Audit: FDLE Lacked Oversight On Texts, Guest Payments For State Flights
Drivers heading north into Tampa on the Howard Frankland Bridge may have noticed the Moonraker II, an abandoned fishing boat sinking by the Westshore Boulevard exit.
This is just one of many abandoned boats in the Tampa Bay area.
Curtis Franklin, who oversees boat removals in Pasco County, points to several reasons why people would buy a boat just to abandon it weeks, months, or years later.
“I think that a lot of times people get involved with thinking they can fix up a boat, but they realize they’re in over their heads financially and they go ahead and dump it… on us,” said Franklin.
Phil Horning, who manages the Derelict Boat program for the Florida Fish and Wildlife Commission, said on any given day, there are 350 derelict boat cases statewide.
“The largest cause is named storms like Hurricane Irma, and Hurricane Michael. Those types of storms can cause a lot of vessels to immediately become derelict,” he said. “In other situations, you may have people who are in financial despair, and the last thing on their list of needs to take care of is their vessel.”
There’s a boat graveyard in eastern Hillsborough County, just off the Williams Park boat ramp in the Alafia River.
It’s a post-apocalyptic scene of rotting wood and broken sails.
Some of these boats have been sitting for a year, and they’re likely to never be used again, according to Robin Caton, manager of Safety and Special Enforcement for Hillsborough County.
He said before the county is allowed to remove them, there’s an extensive investigation involving local law enforcement and the Florida Fish and Wildlife Conservation Commission.
“That could take between 45 and 120 days or more. Once they identify the owner, they give them a notice that their vessel has been determined to be derelict. They give them a minimum of 21 days to remove it from the water,” he said. “Then finally they would send us a letter authorizing us to remove it.”
Caton said the removal process on average costs the county $7,000 to $12,000, but it can be much higher. After the county removes the boat, the owner has 30 days to repay them or pay the consequences.
“If they do not do so, they will not be able to get a registration on a vehicle, a trailer, or a vessel in the state of Florida until they pay it off,” Caton said.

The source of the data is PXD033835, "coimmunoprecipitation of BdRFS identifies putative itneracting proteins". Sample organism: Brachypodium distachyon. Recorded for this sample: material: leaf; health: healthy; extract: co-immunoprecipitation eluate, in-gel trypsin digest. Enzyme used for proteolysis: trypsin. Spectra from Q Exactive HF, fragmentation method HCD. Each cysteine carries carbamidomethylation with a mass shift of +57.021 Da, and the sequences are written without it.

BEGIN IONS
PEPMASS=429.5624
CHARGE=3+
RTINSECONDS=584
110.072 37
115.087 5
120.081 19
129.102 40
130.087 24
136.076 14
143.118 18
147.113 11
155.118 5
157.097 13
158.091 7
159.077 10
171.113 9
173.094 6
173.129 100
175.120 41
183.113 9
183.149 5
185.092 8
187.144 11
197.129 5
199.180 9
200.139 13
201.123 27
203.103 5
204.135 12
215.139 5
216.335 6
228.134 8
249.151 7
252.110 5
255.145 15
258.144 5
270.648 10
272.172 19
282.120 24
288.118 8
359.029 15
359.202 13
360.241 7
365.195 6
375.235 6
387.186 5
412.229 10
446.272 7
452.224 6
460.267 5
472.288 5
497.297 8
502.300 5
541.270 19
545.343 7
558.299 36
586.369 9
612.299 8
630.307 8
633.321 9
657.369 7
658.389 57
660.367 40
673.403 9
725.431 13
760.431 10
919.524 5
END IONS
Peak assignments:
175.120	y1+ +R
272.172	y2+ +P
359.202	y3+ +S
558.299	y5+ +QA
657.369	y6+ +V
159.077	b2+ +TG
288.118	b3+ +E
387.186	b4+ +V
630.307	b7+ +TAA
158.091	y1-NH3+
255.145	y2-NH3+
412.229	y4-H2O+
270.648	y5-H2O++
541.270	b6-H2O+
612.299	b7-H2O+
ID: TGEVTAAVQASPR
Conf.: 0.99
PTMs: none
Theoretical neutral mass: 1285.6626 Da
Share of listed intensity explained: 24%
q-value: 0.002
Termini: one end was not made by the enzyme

Franklin, the Pasco County program manager, said losing all rights to own a vehicle doesn’t seem to be enough of a threat to some boat owners. He said he’s seen people flee town to avoid paying to remove a derelict vessel.
He remembers one case, where a Pasco County man bought a 37-foot boat. A week later, he took it out in the middle of the night and grounded it, tearing out the bottom. Franklin said law enforcement spent six months trying to contact the man and get him to remove it, but he had fled to Georgia.
Pasco County spent $37,000 to remove the boat.
“Sometimes they pay, and sometimes they take off for Georgia,” he said. “We’ve seen the money on a couple different boats, but for the most part we don’t usually see that money.”
More Than Just An Eyesore
Derelict boats are more than just a financial burden or an eyesore for waterfront homes.
When the boats are left in the water for months, they start to sink. This half-submerged state can cause navigational problems for other boats. The abandoned vessels can also wreak havoc on the environment, said Horning, from Florida Fish and Wildlife Commission.
“The vessel itself, if it’s left to deteriorate in the water can release unknown chemicals from the fiberglass and other materials on board,” he said. “If it sinks and goes to the bottom it can cause (sea floor) damage, by scarring sea glasses, damaging coral, damaging aquatic preserve areas for shellfish.”
Officials say the law sets limitations to the boats counties are allowed to remove. For instance, they’re not allowed to remove a boat that’s tied to a person’s dock, no matter how dilapidated it appears.
“Let’s say…a guy has a derelict vessel and it’s sunk to the bottom of the canal, as long as there’s a line running from his boat to his dock, I really can’t touch that boat. I can’t do anything about it,” Franklin said.
Counties can seek help from the Florida Fish and Wildlife Commission when it comes to paying for boat removal, Horning said.
One way is to apply for a Florida Derelict Vessel Removal Grant. The Wildlife Commission will pay up to 75 percent of the cost for removal on any eligible vessel.